Immune-cell population predicts immunotherapy response in melanoma
The abundance of a subtype of white blood cells in melanoma tumors can predict whether or not patients will respond to a form of cancer immunotherapy known as checkpoint blockade, according to a new study led by UC San Francisco researchers and physicians. The research offers the beginnings of a solution to a puzzle that has vexed oncologists: Though many patients with previously untreatable cancers are in remission after receiving checkpoint-blockade drugs, only about 20 percent of patients who receive them respond.
UCSF's Michael Rosenblum, MD, PhD, assistant professor of dermatology and senior author of the new study, said that the new work has generated insights that may help bring the benefits of checkpoint inhibitors to a greater number of patients. Though the study was done in melanoma patients, Rosenblum said that the findings should apply to other types of cancer as well.
As reported online in the Aug. 15, 2016, issue of the Journal of Clinical Investigation, the research team analyzed tumors from 40 patients, and found that the relative size of a population of T cells known as partially exhausted CD8+ cells in the tumors accurately predicted most patients' responses to immunotherapy drugs that target a protein called PD-1. If 30 percent or more of the immune cells in a given patient's tumor before treatment were of the proper subtype, that patient responded to therapy; if fewer than 20 percent were such cells, there was no response.
Intriguingly, the CD8+ cells that predicted response to anti-PD-1 therapy expressed high levels of PD-1 and also of CTLA-4, another well-known immune checkpoint protein targeted by immunotherapy drugs. The cells are called "partially exhausted" because they can't produce certain cytokines, signaling molecules that regulate the body's immune response, and as a result aren't able to adequately respond to antigens present in tumors.
PD-1 acts as a "brake" that shields cells from an overzealous immune system. Over the past decade it has been found that drugs that inhibit PD-1's ability to tamp down the immune response unleash T cells to recognize tumor cells as aberrant and to destroy them, effectively enabling the body's immune system to kill cancers.
These drugs, such as pembrolizumab (Keytruda) and nivolumab (Opdivo), have none of the usual side effects of chemotherapy, radiation, or traditional targeted drugs, and they have led to remarkable cancer remissions, even in advanced metastatic disease, and especially in late-stage melanoma.
But only a fraction of patients respond to anti-PD-1 therapy, and scientists have been eager to devise a method to predict which patients will respond, and why.
"People had concluded that there was never going to be an accurate test that could tell you the difference between responders and non-responders," said Adil Daud, MD, director of Melanoma Clinical Research at the UCSF Helen Diller Family Comprehensive Cancer Center. "They've just assumed that there's no way you could take a tiny piece of tissue and determine who will and won't respond with high predictability," said Daud, also a member of the UCSF Parker Institute for Cancer Immunotherapy. The best tests available so far, which measure levels in tumor tissue of a PD-1-related protein called PD-L1, only modestly discriminate between responders and non-responders, so they have seen limited use in clinical situations, Daud said.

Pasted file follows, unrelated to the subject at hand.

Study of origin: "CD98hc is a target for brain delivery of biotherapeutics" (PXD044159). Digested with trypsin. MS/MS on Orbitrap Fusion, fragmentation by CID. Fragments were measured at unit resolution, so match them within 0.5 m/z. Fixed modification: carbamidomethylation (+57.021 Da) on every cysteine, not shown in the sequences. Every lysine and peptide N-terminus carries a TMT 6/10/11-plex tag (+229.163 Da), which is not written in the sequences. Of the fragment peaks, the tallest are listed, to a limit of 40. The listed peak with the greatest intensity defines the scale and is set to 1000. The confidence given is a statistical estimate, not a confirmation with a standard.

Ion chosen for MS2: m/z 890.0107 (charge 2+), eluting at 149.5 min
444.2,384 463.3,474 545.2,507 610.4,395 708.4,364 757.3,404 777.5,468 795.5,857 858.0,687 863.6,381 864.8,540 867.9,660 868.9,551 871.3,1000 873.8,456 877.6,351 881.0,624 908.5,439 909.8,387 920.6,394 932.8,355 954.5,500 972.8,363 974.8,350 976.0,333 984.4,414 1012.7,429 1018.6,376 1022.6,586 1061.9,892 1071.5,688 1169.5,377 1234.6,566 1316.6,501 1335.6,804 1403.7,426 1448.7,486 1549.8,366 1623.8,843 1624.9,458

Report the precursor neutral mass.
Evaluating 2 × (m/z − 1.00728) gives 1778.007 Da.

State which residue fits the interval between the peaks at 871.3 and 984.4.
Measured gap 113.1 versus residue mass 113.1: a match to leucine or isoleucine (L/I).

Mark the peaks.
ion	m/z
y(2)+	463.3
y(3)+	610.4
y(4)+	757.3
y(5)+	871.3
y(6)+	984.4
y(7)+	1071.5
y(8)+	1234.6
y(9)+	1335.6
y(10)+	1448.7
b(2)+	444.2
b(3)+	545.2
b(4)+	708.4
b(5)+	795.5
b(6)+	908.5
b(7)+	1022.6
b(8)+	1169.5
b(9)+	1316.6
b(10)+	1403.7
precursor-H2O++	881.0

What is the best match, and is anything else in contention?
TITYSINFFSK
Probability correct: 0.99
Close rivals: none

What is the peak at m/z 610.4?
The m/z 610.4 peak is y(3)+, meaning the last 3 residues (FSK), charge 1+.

In the new research, funded by grateful patients of Daud's, the research team analyzed tumor samples from a "discovery cohort" of 20 patients who had received PD-1 inhibitors and were thus known responders or non-responders, employing a technique known as multiparameter flow cytometry. In this method, proteins such as PD-1 and CTLA-4 can be tagged with labels that emit fluorescent signals as they move single-file through transparent tubes past laser beams, allowing scientists to precisely count and sort cells according to their characteristics.
The team focused on a population of "killer" T cells within patients' tumors known as CD8+ cells, and examined these cells to see whether they expressed PD-1, CTLA-4, and other proteins. They found that the number of partially exhausted CD8+ cells in tumors that expressed high levels of both PD-1 and CTLA-4 was a reliable biomarker of response to anti-PD-1 therapy: the more of these cells in the tumor, the more likely patients were to respond, with response defined as at least a 30 percent reduction in melanoma lesions.
The potential clinical usefulness of this observation was then tested in a "validation cohort" of 20 patients not yet treated with anti-PD-1 therapy, and the results held up. Moreover, the researchers were able to quantify the biomarker's predictive power: every patient in whom at least 30 percent of tumor-infiltrating immune cells were the newly characterized CD8+ cells responded to therapy; those in whom fewer than 20 percent were such cells had no response. No reliable prediction could be made for patients in between.
In a new project partially funded by UCSF's Parker Institute, Rosenblum, Daud, and colleagues hope to find a way to increase populations of these "good" CD8+ T cells in non-responders, with the objective of turning them into responders.
For this phase, the researchers have partnered with Berkeley Lights, a company that is pioneering the use of nanofluidic technology to analyze and manipulate single cells. Using this technology, the researchers hope to be able to remove CD8+ cells with the right characteristics from patients, multiply them outside the body, and then return them to patients to change the patients' immune profiles and encourage response to therapy.